Pennons were small single-pointed banners used on spears. The device was painted on pennons in the hanging position as opposed to the flying position.

The transparency of the silk presents a unique problem when using heraldry on standards. All the heraldry and mottos will be reversed on the backside of the pennon. There is nothing that you can do about the mottos, but there is a rule for the heraldic elements.

The banner pole is considered the leading edge of the banner and all animals, monsters, and people should face the pole (fig.466). If there are no animals, etc. in the heraldry or they are shown affronté, then the pole should be placed to the left of the device as seen by the artist and the back of the flag is a mirror image of the front. From the references in Cennini and the fact that there are rules for this implies that silk heraldic banners must have been somewhat transparent. However, most extant banners are double layered with one layer being a mirror image of the other.

Modern Silk Painting Techniques

Types of silk fabric and their properties

Silk is sold in several different weaves and weights. A plain or even weave silk is called habatoi (Japanese) or pongee (Chinese). This is the most common China Silk. Satin weaves have a random number of threads over and under that gives the illusion of a smooth surface. Crepe has a pebbly texture. Gauze is very lightweight and shrinks unevenly to make a bumpy texture, Suede Silk, and taffeta are heavy silks, too dense for serti-painting. Dupioni and Silk Noil are raw silks that have slubs and other imperfections that will cause problems in serti-painting. All silks are measured in mm for momme or threads per millimeter.

3 to 6mm
7mm to 14mm
16mm to 30mm
Habatoi (Habutai)
Crepe de Chine
heavier Habatoi
Moiré Satin
Crepe de Chine

The best weight for serti-painting is 8 to 14 mm with 10 being the most common.

Lighter weight silk Floats on breeze
Less bleeding through resist barriers
Dye spreads faster
Paler colors
Colors dry very fast, resulting in more streaks
Heavier weight silk (especially satin) Brighter colors
Less streaking
Doesn't float as easily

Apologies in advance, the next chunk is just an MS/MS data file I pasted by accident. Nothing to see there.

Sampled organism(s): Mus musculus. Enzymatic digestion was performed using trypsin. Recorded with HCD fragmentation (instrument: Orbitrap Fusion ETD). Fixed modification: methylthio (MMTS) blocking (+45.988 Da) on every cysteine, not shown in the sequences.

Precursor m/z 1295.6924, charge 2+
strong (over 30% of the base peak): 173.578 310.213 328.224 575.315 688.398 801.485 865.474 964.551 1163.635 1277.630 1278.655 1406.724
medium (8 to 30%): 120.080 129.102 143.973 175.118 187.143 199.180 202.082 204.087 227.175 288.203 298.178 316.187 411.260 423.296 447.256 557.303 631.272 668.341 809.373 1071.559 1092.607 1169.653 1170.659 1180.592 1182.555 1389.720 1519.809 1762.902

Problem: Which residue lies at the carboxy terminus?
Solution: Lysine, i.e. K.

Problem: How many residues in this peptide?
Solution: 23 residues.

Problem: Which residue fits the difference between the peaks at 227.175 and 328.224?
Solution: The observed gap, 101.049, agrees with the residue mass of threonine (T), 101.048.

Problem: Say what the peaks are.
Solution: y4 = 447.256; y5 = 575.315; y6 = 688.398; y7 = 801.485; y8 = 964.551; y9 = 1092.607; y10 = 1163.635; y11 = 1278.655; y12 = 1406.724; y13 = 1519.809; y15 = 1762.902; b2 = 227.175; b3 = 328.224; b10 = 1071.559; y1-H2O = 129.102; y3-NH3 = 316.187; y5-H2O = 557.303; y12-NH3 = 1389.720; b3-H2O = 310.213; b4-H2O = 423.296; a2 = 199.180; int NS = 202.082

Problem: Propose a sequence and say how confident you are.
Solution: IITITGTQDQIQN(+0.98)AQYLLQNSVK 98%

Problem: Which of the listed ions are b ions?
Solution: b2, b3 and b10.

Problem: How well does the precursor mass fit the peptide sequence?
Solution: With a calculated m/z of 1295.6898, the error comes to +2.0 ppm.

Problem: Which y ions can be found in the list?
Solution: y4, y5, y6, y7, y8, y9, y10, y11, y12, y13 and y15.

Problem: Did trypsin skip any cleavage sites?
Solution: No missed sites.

Takes more dye to cover
Takes longer to heat set
Resists breakthrough more

Lightweight fabric banners float on the air with ease so choose 10mm Habatoi for really long banners of more than 3 yards of fabric. Choose satin weave for smaller banners for brightest color.


Applying the resist with a squeeze bottle

The most common silk painting technique uses a resist barrier to contain the flow of the dye. This is called serti-painting for sert meaning corral or fence. Resists come in water-soluble, non-water soluble, and acrylic. We are using clear, water-soluble gutta and black and gold acrylic paint on this project. Non-soluble gutta must be thinned with a special thinner that is very toxic. In fact, the fumes can cause brain damage so it must be used in a well-vented area. It is so dangerous that it is a controlled substance, so we won't be using it.

Clear gutta smells bad but isn't dangerous and will wash out completely leaving soft white fabric. You can paint over completely dry gutta and it will still resist the dye. Clear gutta tends to spread as it dries so make your lines thin, and your dots very small.

Acrylic paint can be used as a resist but it tends to sit on the top of the fabric and dye can escape the border by capillary action underneath. Therefore you must apply acrylics generously and double border with clear gutta around white areas Acrylic paint will not wash out but it can be pealed from the fabric by hand if you want to spend the time. It leaves a black or gold line on the fabric even after pealing. Over time it gets hard and cracks making it easier to flake off. We are using black and gold but other colors of acrylic paint can be used, also.

If you have an area that must be white, like the twin moons, outline in black acrylic then again on the white side of the line with clear gutta as further insurance. When using acrylic make sure that you squeeze a generous line that is strong enough to keep the dye from flowing over, under, or through. It is easier to make a thin line with acrylic than with gutta but it will not be to your advantage. You need a thick line to penetrate the fibers of the silk.